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US Corporations, Private Mercenaries and the IMF Rush in to Profit from Haiti's Crisis
(Benjamin Dangl, Alternet,January 19, 2010)
US corporations, private mercenaries, Washington and the International Monetary Fund are using the crisis in Haiti to make a profit, promote unpopular neoliberal policies, and extend military and economic control over the Haitian people. . . . In the aftermath of the earthquake, with much of the infrastructure and government services destroyed, Haitians have relied on each other for the relief efforts, working together to pull their neighbors, friends and loved ones from the rubble. One report from IPS News in Haiti explained, "In the day following the quake, there was no widespread violence. Guns, knives and theft weren't seen on the streets, lined only with family after family carrying their belongings. They voiced their anger and frustration with sad songs that echoed throughout the night, not their fists." . . . It is not this type of solidarity that has emerged in the wake of the crisis - and the delayed and muddled response from the international community - that most corporate media in the US have focused on. Instead, echoing the coverage and calls for militarization of New Orleans in the wake of Katrina, major media outlets talk about the looting, and need for security to protect private property. . . . Venezuelan President Hugo Chavez responded to the US troop deployment. "I read that 3,000 soldiers are arriving, Marines armed as if they were going to war. There is not a shortage of guns there, my God. Doctors, medicine, fuel, field hospitals, that's what the United States should send," Chavez said. "They are occupying Haiti undercover." The Venezuelan President pledged to send any necessary amount of gasoline needed to the country to aid with electricity and transport. . . . There is also little mention in the major news outlets' coverage of how the US government and corporations helped impoverish Haiti in the first place, creating the economic poverty that makes disasters like this so extensive. Nor is there mention of the country's heroic struggle against imperialism and slavery. . . . Disaster Capitalism Comes to Haiti . . . As Noami Klein thoroughly proved in her book The Shock Doctrine: The Rise of Disaster Capitalism, throughout history, "while people were reeling from natural disasters, wars and economic upheavals, savvy politicians and industry leaders nefariously implemented policies that would never have passed during less muddled times." This push to apply unpopular neoliberal policies began almost immediately after the earthquake in Haiti. . . . In a talk recorded by Democracy Now!, Klein explained that the disaster in Haiti is created on the one hand by nature, and on the other hand "is worsened by the poverty that our governments have been so complicit in deepening. Crises-natural disasters are so much worse in countries like Haiti, because you have soil erosion because the poverty means people are building in very, very precarious ways, so houses just slide down because they are built in places where they shouldn't be built. All of this is interconnected. But we have to be absolutely clear that this tragedy, which is part natural, part unnatural, must, under no circumstances, be used to, one, further indebt Haiti, and, two, to push through unpopular corporatist policies in the interests of our corporations." . . . Following the disaster in Haiti, Klein pointed out that the Heritage Foundation, "one of the leading advocates of exploiting disasters to push through their unpopular pro-corporate policies," issued a statement on its website after the earthquake hit: "In addition to providing immediate humanitarian assistance, the U.S. response to the tragic earthquake in Haiti earthquake offers opportunities to re-shape Haiti's long-dysfunctional government and economy as well as to improve the public image of the United States in the region." . . . The mercenary trade group International Peace Operations Association (IPOA) immediately offered their services to provide "security" in Haiti to its member companies, according to Jeremy Scahill. . . . On January 14, the International Monetary Fund (IMF) announced a $100 million loan to Haiti to help with relief efforts. However, Richard Kim at The Nation wrote that this loan was added onto $165 million in debt made up of loans with conditions "including raising prices for electricity, refusing pay increases to all public employees except those making minimum wage and keeping inflation low." This new $100 million loan has the same conditions. Kim writes, "in the face of this latest tragedy, the IMF is still using crisis and debt as leverage to compel neoliberal reforms." . . . The last thing Haiti needs at this point is more debt; what it needs is grants. . . . While international leaders and institutions are speaking about how many soldiers and dollars they are committing to Haiti, it is important to note that what Haiti needs is doctors not soldiers, grants not loans, a stronger public sector rather than a wholesale privatization, and critical solidarity with grassroots organizations and people to support the self-determination of the country. . . . "We don't need soldiers," Patrick Elie, the former Defense Minister under the Aristide government told Al Jazeera. "There is no war here." In addition to critiquing the presence of the soldiers, he commented on the US-control of the main airport. "The choice of what lands and what doesn't land, the priorities of the flight[s], should be determined by the Haitians. Otherwise, it's a takeover and what might happen is that the needs of Haitians are not taken into account, but only either the way a foreign country defines the need of Haiti, or try to push its own agenda."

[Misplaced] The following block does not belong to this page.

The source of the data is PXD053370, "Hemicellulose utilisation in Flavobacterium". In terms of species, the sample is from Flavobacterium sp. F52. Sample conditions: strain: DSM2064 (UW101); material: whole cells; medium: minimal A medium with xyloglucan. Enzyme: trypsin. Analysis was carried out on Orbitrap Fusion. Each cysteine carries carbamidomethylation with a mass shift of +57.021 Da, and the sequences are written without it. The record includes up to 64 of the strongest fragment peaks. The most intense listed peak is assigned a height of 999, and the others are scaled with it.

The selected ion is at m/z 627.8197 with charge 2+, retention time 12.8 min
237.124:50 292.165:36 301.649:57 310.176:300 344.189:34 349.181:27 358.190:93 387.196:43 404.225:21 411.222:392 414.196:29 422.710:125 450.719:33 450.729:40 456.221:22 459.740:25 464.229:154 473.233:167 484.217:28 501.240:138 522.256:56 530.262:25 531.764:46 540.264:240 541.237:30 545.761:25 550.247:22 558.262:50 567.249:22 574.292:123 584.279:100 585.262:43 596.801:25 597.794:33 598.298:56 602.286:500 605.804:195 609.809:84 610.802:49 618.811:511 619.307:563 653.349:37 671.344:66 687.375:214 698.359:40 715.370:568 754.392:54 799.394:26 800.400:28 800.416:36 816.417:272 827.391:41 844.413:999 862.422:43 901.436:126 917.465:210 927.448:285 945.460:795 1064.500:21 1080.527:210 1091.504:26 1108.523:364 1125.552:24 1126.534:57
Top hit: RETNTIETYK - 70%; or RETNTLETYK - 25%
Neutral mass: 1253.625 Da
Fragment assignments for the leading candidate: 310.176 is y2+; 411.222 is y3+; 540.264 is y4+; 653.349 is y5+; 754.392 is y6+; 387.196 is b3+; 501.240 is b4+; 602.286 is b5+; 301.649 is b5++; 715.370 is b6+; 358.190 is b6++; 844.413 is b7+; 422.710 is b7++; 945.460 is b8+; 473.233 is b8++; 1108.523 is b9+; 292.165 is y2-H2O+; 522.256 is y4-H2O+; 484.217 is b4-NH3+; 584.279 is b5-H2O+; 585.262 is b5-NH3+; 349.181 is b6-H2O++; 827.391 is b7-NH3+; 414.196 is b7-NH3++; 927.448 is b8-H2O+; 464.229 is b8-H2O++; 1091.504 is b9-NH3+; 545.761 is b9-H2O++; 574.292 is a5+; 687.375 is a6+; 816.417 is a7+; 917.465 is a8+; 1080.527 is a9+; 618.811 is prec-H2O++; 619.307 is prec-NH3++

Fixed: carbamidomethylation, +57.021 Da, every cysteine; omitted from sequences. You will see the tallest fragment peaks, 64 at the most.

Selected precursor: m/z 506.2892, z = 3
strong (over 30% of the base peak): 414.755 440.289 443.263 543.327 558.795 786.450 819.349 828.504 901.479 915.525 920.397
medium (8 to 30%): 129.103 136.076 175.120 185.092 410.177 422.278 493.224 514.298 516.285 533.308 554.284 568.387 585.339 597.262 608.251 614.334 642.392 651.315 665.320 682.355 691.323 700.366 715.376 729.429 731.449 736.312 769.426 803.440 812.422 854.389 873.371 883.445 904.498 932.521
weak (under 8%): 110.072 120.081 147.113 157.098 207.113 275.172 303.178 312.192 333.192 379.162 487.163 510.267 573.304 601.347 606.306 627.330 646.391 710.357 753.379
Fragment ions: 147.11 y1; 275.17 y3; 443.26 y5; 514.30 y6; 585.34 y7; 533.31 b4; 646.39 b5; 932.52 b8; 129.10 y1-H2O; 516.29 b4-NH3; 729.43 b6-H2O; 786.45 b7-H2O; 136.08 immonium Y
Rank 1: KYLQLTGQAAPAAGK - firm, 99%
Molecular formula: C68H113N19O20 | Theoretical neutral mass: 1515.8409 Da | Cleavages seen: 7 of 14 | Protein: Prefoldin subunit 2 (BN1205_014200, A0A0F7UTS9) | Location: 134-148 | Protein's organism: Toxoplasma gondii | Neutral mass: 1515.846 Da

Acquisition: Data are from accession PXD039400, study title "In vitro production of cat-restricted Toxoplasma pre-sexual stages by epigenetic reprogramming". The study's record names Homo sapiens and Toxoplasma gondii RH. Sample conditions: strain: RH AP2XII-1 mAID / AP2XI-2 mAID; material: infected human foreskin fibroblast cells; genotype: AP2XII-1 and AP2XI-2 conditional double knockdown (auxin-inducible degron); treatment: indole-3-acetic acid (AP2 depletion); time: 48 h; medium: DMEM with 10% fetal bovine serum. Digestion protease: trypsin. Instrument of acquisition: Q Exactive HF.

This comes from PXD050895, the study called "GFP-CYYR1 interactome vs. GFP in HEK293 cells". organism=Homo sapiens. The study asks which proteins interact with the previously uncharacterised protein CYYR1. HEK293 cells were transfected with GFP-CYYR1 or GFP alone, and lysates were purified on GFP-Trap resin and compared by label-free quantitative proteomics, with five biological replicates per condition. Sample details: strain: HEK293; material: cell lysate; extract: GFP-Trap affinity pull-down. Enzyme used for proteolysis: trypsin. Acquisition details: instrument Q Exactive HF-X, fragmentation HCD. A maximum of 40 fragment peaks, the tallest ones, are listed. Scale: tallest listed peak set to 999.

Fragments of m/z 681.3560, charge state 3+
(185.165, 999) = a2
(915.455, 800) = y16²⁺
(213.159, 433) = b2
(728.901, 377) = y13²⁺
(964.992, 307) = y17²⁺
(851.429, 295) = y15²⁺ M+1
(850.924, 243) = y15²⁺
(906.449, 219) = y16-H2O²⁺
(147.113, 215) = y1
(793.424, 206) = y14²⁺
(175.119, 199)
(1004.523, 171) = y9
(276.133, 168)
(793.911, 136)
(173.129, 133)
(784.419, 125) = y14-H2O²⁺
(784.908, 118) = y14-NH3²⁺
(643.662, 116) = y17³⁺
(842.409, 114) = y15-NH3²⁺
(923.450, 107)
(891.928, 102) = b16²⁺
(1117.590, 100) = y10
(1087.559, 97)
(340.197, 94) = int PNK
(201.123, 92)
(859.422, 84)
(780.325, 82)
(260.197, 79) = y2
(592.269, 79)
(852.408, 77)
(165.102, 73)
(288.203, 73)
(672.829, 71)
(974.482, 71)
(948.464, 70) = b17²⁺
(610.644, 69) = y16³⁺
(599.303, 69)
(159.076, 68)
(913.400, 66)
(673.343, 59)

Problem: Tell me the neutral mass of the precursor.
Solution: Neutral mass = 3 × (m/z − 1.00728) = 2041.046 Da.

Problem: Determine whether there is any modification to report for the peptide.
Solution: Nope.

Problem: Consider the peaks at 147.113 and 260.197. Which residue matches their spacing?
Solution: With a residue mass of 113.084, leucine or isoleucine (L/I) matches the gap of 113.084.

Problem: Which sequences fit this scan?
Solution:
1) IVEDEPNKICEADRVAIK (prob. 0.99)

posted by Lorenzo 8:22 PM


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